July 24, 2019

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Pennsylvania Court Reverses Sole Defense Victory in Risperdal Mass Tort

Court Ruling

The Superior Court of Pennsylvania issued two decisions in November, dealing victories to both plaintiffs and defendants in a state mass tort case involving Janssen Pharmaceutical’s anti-psychotic drug, Risperdal.

The first decision reversed a 2015 verdict issued by a trial jury that relieved Janssen, a subsidiary of Johnson & Johnson, of liability, even though the jury agreed that the company failed to warn plaintiff William Cirba of the risk of gynecomastia (added breast tissue).

The second decision, issued in a separate order, dealt with plaintiffs Jonathan Saksek and Joshua Winter, who started taking Risperdal in 1998, noticed gynecomastia soon thereafter but didn’t seek legal action until 2014, after they had seen a commercial advertising the mass litigation. The question before the court was whether they had exceeded the statute of limitations. The Superior Court upheld the trial court’s opinion that the plaintiffs should have known well before 2013 that their gynecomastia might be related to Risperdal, as a warning label had been distributed in 2006.

Victory for Plaintiff

In the first case, the three-judge panel agreed with plaintiffs that the trial court had irresponsibly used its authoritative discretion when it allowed a physician’s assistant’s testimony to be admitted as evidence. Michelle Baker, the assistant, asserted that the gynecomastia was most likely linked to Cirba’s weight gain and not the anti-psychotic drug in question. Baker’s testimony was framed as expert testimony, despite the fact that Baker was not appropriately designated as such.

Panella’s Opinion

Judge Jack Panella, who authored the unanimous decision, wrote the following: “Defendants’ experts opined that weight gain rather than Risperdal ingestion caused plaintiff to appear to have gynecomastia. Baker’s testimony, in which she opined that plaintiff’s weight gain, rather than his Risperdal usage, caused him to appear to have gynecomastia, was causation testimony offered by a witness who personally treated the plaintiff.” He concluded, “[W]e find that the trial court abused its discretion in denying plaintiff’s request for a new trial, limited to the issues of causation and damages.” The Superior Court reversed and remanded the case, asking the trial court to open a new trial concerning causation and damages.

Response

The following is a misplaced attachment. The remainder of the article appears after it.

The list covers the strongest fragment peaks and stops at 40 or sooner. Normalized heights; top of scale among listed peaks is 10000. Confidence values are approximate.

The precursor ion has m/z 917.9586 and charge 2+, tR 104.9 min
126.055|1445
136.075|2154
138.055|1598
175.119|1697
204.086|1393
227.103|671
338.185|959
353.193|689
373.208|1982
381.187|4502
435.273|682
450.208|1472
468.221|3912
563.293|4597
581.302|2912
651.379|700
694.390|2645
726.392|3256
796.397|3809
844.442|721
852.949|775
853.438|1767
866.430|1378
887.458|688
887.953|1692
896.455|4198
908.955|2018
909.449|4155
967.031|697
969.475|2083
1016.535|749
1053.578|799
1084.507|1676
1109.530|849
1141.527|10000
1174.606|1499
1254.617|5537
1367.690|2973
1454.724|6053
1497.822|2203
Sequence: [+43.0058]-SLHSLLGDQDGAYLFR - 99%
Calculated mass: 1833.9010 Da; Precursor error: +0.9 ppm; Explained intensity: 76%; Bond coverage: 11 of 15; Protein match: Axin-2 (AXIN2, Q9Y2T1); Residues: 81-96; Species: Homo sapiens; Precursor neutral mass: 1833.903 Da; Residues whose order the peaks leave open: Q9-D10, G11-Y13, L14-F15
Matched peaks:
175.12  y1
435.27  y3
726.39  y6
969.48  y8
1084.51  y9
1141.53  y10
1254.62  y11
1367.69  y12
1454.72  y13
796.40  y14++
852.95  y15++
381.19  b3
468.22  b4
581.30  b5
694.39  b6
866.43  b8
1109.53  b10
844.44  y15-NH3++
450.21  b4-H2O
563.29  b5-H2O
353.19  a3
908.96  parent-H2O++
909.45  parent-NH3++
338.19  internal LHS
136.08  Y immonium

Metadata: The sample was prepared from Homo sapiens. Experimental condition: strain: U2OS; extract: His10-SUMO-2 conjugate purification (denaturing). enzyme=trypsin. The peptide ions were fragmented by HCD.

The Superior Court’s ruling came as a major victory for plaintiffs, as it overturned the only successful defense verdict in the Risperdal mass tort. Janssen, needless to say, was not happy with the ruling. A spokesperson for the company had this to say: “Regarding the Cirba case, we are disappointed the Superior Court remanded this case for a new trial, and we are reviewing our options going forward.”

Victory for Defendant

The second decision marked a defeat for plaintiffs and a (minor) win for the defendant. The same Superior Court upheld a trial court’s decision to grant summary judgement due to the statute of limitations. The court added that the statute of limitations should have been limited to 2006, and not 2009, because the warning label identifying gynecomastia as a risk was released in 2006. Panella, who authored this opinion as well, wrote the following: “[I]n October 2006, the label on Risperdal changed, expressly linking usage of the drug to gynecomastia. Their breasts were clearly not temporary by 2006. Accordingly, by that date, ‘reasonable minds would not differ in finding that’ plaintiffs knew, or should have known, of their injuries and the cause of those injuries by this point.”

Plaintiffs involved in the mass tort case allege that Risperdal is linked to increased levels of prolactin, which can lead to the growth of female breasts. Many of the plaintiffs involved in the tort are young men who have taken Risperdal for mental disorders. Cirba, for instance, took the drug after being diagnosed with oppositional defiant disorder (or ODD). Plaintiffs also allege that Janssen knew of the potential side-effects but failed to warn patients.

Gynecomastia is linked to lactation, breast tenderness and nipple discharge. Some patients must undergo gynecomastia surgery, liposuction or other invasive surgeries to deal with the issue.

About Sean Lally

Sean Lally holds a BA in Philosophy from Temple University where he also studied theatre for several years. Between 2007 and 2017, he worked as a professional actor for several regional theater companies in Philadelphia, including the Arden Theatre Co., EgoPo Productions, Lantern Theater and the Bearded Ladies. In 2010, Sean co-founded Found Theater Company, an avant-garde artist collective with whom he first started to cultivate an identity as a writer.

Over the past few years, Sean has been working as a content writer, focusing primarily on the ways in which unequal power distribution can negatively affect consumers, workers and “everyday people,” more broadly. He writes for a number of websites including AccidentAttorneys.org, PersonalInjury.com, AmericanLegalNews.com and others.